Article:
Sunday, October 25, 2009

What is important to you?

My daughter turns two and half next month. Time to start her Montessori. So started my second round of school hunting in the past one year.

First one was on the first floor of a house straight out of an interior design magazine. Split level floors, curios from all over the world, and the lady straight out of a fashion magazine. She gave me a disdainful look over. Thinking of how I look like even on my best days, I couldn't blame her. She was trained in the US of A, taught in montessories there, and had been working in one of Bangalore's upmarket schools for 4 years when the entrepreneurship bug caught her. She explained everything in her yankee accent and asked whether my daughter could follow English. We strictly speak our mother toungue at home, the logic is kids will anyway learn English at school. I said, "She can understand." Another one of those looks.

The classroom itself was again out of a book. All the accessories brand new, placed in order, and all imported, stressed the madam. There were 4-5 kids sitting around all beween 2.5 and 4 and they were writing in their notebooks!! I could not but compare this to the kindergarten class which my son went to in Kochi. The teacher did not force him to do anything in the first term because he used to get upset when she told him anything. That teacher took such good care of him during the first two months without even any of us knowing that after the first few months he just blossomed into someone very confident and thoughtful.

Next school I visited also gave me almost the same message. Teach kids as much as possible so that they are ready for their all important interview next year.

When we moved to Bangalore, the common comment from everyone was kids will get a good education. After almost a year I am not so sure anymore. There maybe the so called elite schools where this maybe true. But getting an admission there is tougher than a JEE or CAT and even more expensive. I know a school where they interviewed the kid for three hours for admission to second standard!! A colleague of mine who also got transferred along with is also of the same opinion. Kochi schools were so much better. The teachers knew their students so well and the parents were welcome to approach them anytime.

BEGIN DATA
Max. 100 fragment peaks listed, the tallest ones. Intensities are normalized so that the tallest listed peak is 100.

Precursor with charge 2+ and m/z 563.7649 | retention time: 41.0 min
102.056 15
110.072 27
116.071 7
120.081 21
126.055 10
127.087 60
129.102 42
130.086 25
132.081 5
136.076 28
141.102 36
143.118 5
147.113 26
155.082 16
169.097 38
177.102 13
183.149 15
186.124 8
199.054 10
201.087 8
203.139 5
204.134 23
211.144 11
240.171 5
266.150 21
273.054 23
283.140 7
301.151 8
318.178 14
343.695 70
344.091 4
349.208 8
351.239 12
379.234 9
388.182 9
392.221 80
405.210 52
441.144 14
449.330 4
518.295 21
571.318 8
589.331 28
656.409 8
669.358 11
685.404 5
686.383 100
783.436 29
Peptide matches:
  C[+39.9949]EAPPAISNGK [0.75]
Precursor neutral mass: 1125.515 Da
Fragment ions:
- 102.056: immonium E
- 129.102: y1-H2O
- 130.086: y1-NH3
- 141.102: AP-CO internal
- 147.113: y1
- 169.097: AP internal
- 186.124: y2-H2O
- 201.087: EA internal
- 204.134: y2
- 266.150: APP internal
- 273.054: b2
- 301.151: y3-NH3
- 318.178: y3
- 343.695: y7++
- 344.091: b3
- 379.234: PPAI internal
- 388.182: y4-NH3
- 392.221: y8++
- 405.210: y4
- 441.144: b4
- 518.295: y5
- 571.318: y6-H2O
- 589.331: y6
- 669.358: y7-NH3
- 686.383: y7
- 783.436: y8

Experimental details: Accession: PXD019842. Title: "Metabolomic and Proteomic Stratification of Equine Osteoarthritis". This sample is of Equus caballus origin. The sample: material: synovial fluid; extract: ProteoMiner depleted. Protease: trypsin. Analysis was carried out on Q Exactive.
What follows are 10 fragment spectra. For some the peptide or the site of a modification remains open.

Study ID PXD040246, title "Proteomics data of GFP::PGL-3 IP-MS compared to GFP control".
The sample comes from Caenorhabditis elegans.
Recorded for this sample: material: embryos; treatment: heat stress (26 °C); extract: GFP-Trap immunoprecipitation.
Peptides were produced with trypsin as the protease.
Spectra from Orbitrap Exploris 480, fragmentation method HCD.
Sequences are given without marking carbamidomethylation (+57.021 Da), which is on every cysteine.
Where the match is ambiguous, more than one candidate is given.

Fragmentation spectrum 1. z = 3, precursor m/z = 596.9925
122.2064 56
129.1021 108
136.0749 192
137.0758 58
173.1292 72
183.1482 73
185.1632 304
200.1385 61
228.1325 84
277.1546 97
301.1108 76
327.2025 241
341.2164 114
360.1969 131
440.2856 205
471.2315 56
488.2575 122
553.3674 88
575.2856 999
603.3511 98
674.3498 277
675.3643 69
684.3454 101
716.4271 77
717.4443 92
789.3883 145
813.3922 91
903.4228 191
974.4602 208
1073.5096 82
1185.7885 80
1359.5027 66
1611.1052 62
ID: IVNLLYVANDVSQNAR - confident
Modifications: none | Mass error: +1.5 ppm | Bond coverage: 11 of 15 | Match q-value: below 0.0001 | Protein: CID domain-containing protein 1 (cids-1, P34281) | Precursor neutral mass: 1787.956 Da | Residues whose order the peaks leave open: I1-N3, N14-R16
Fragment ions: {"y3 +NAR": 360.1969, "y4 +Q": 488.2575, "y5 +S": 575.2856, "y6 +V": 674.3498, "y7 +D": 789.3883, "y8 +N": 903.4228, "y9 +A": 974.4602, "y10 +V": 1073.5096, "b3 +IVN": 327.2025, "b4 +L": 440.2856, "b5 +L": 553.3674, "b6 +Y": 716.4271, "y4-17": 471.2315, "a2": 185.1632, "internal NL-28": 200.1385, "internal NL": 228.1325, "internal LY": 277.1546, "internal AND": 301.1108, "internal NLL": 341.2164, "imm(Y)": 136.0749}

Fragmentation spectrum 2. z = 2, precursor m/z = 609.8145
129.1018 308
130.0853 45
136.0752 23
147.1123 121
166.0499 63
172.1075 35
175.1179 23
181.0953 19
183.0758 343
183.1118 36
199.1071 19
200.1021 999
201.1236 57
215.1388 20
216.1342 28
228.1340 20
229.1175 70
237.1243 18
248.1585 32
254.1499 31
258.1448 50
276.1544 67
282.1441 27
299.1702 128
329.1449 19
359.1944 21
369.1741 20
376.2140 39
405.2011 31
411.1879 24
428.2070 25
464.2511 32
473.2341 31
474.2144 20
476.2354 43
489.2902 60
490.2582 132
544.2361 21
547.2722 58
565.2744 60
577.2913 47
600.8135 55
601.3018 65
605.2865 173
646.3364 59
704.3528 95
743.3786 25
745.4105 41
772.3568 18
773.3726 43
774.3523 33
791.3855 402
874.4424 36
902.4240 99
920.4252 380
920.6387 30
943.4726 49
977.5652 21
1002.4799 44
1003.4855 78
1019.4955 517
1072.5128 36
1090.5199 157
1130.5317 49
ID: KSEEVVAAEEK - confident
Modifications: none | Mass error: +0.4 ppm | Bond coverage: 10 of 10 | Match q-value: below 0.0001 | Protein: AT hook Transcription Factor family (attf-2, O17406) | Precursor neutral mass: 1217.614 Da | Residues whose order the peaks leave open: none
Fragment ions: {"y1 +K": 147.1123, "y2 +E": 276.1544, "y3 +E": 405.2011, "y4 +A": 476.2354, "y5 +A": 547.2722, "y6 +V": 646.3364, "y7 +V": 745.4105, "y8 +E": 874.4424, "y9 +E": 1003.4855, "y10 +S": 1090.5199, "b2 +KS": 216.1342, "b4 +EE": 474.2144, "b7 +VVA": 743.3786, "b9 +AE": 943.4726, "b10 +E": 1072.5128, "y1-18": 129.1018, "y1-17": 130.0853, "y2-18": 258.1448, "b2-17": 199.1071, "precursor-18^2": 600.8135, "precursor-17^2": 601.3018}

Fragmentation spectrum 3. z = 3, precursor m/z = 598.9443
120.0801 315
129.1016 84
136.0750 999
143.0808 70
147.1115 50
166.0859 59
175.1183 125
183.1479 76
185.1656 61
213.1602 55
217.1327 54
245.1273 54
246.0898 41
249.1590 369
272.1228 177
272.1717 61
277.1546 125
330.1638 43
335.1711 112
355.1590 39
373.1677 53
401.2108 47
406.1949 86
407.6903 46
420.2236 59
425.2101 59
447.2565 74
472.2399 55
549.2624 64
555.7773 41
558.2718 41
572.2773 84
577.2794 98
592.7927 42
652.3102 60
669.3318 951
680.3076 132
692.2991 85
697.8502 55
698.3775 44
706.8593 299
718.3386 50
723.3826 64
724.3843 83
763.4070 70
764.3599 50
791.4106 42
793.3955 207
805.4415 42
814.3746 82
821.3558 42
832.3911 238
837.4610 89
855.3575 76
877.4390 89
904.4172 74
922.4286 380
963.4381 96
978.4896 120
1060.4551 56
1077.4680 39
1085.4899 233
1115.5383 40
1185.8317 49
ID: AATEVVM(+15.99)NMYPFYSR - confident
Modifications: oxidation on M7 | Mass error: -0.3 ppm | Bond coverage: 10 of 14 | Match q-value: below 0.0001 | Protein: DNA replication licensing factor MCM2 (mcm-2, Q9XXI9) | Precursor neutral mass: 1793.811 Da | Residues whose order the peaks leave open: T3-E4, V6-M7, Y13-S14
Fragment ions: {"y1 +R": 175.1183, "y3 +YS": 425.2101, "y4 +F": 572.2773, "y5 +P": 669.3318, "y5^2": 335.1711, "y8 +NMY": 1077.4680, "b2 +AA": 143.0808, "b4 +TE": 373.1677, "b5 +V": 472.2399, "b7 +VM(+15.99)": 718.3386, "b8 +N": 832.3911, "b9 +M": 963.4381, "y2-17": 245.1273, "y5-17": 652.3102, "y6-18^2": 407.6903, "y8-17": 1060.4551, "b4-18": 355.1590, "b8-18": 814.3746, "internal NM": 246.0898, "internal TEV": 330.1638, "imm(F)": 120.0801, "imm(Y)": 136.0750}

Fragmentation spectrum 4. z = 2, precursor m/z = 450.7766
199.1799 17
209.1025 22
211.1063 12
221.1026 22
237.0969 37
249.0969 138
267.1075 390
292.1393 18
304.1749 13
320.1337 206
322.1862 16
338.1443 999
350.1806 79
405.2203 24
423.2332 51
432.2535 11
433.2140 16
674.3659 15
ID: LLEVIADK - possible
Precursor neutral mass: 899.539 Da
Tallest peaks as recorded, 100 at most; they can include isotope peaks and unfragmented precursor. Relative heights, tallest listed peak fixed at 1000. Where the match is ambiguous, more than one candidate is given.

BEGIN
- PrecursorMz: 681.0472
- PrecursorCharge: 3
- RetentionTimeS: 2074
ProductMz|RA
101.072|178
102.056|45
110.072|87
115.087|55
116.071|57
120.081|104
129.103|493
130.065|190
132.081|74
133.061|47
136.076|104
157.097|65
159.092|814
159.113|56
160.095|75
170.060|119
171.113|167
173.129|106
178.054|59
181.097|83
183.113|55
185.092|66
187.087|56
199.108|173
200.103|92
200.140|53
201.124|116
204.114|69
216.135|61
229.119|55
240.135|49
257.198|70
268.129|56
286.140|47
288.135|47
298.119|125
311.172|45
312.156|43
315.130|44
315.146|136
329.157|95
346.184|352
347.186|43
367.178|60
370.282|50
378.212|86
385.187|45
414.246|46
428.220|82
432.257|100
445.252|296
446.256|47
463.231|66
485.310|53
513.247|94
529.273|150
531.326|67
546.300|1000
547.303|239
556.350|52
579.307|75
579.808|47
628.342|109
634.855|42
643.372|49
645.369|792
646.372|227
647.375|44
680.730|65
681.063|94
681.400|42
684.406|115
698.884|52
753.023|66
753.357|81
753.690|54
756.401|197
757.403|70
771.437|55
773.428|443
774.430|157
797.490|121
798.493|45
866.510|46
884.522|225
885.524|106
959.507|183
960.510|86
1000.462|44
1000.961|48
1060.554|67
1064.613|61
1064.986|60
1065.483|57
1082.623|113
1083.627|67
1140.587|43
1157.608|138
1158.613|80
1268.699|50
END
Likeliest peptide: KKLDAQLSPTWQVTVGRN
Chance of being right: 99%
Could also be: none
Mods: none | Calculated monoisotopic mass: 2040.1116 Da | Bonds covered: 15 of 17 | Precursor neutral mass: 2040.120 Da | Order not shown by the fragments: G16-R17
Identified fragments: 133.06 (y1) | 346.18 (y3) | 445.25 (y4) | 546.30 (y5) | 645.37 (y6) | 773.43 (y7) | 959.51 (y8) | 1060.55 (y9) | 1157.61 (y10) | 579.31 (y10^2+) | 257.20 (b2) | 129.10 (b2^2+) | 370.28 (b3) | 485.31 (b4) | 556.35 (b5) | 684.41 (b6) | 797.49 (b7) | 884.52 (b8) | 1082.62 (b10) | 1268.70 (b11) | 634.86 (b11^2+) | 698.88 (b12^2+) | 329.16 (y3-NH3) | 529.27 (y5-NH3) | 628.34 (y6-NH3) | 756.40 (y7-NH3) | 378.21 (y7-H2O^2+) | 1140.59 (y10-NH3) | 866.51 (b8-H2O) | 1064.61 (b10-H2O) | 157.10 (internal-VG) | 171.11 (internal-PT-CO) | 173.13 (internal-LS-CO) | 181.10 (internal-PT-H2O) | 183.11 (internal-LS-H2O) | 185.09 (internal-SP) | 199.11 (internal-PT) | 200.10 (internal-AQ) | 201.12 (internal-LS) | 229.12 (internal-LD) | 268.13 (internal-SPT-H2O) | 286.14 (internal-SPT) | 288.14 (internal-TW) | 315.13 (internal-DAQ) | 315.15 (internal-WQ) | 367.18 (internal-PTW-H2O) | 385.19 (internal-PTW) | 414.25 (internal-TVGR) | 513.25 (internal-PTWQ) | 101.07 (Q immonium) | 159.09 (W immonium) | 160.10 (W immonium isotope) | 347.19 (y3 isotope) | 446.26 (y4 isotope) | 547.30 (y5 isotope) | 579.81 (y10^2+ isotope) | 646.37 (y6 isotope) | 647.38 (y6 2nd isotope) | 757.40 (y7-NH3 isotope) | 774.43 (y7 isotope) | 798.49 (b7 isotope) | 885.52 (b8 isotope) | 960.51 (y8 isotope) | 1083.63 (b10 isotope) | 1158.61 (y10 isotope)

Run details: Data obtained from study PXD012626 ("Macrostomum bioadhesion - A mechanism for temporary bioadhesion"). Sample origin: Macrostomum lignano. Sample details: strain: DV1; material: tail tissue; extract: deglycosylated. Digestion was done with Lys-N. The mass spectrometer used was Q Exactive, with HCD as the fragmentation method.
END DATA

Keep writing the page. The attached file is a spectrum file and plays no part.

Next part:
Our experience with our son is also not too different. In the first three months his class teacher changed three times, we do not know about the other subjects. First open house we went to half the teachers didn't even know him. I am sure there are many other schools which are run in a much better way, if someone can let me know how to get admission to one of those, I will be eternally grateful to you.

I may be biased in my thinking, it maybe a hangover from my upbringing, but from what I have seen and heard in the past few years, I still feel convent schools or those run by priests are the best. They may not have the best of facilities like horse riding or swimming or what not, but the values they instill, the quality of teaching that is a given just cannot be compared.

A parent told me that she is sending her son to a school known for the 'attitude' of the kids, but she is ok with it, since her son will turn out to be confident and sure about himself! Which set me thinking, isn't it us who has turned schooling into what it is today? In our quest for giving the best to our kids are we forgetting the basic things in life? Aren't we going for materialistic achievemnets in place of basic courtesies in life? Is knowing how to ride a horse or shooting a perfect ace on the tennis court more important that learning to treat others fairly without prejudice and getting to know that success and failure are just two sides of the same coin?


  1. "Is knowing how to ride a horse or shooting a perfect ace on the tennis court more important that learning to treat others fairly without prejudice and getting to know that success and failure are just two sides of the same coin?"

    Hear, hear.....tht way I agree convent schools definitely are lesser of the 2 evils;-P

    U knw schools here in Dubai dont even allow u to meet the teacher in person....u get somebody called an academic superviser who will be a go-between u & the class teacher. Just imagine;-/

    Good luck with the school hunting...

  2. "We strictly speak our mother toungue at home, the logic is kids will anyway learn English at school."

    I so agree with this logic. I followed this same logic with my first but with the 2nd it went all haywire:-(

  3. I agree with just about everything you said. Believe me, the quest for the perfect or even a really good school never ends. It finally turns out to be a choice of what you consider the lesser evil.
    As for the trend to cram in as much as possible, I'm beginning to suspect that we parents are just as much to blame for putting that pressure on the school. You know, "the interviews are next week and my daughter doesnt know ..., ... or ... What have you been teaching her all this time?" Or it could be something as commercial as "send your kid to ... School. More kids from there were admitted into the A-list schools last year". Its such a sad circle and the kids suffer because of it. I wish I was smart enough to homeschool my kids.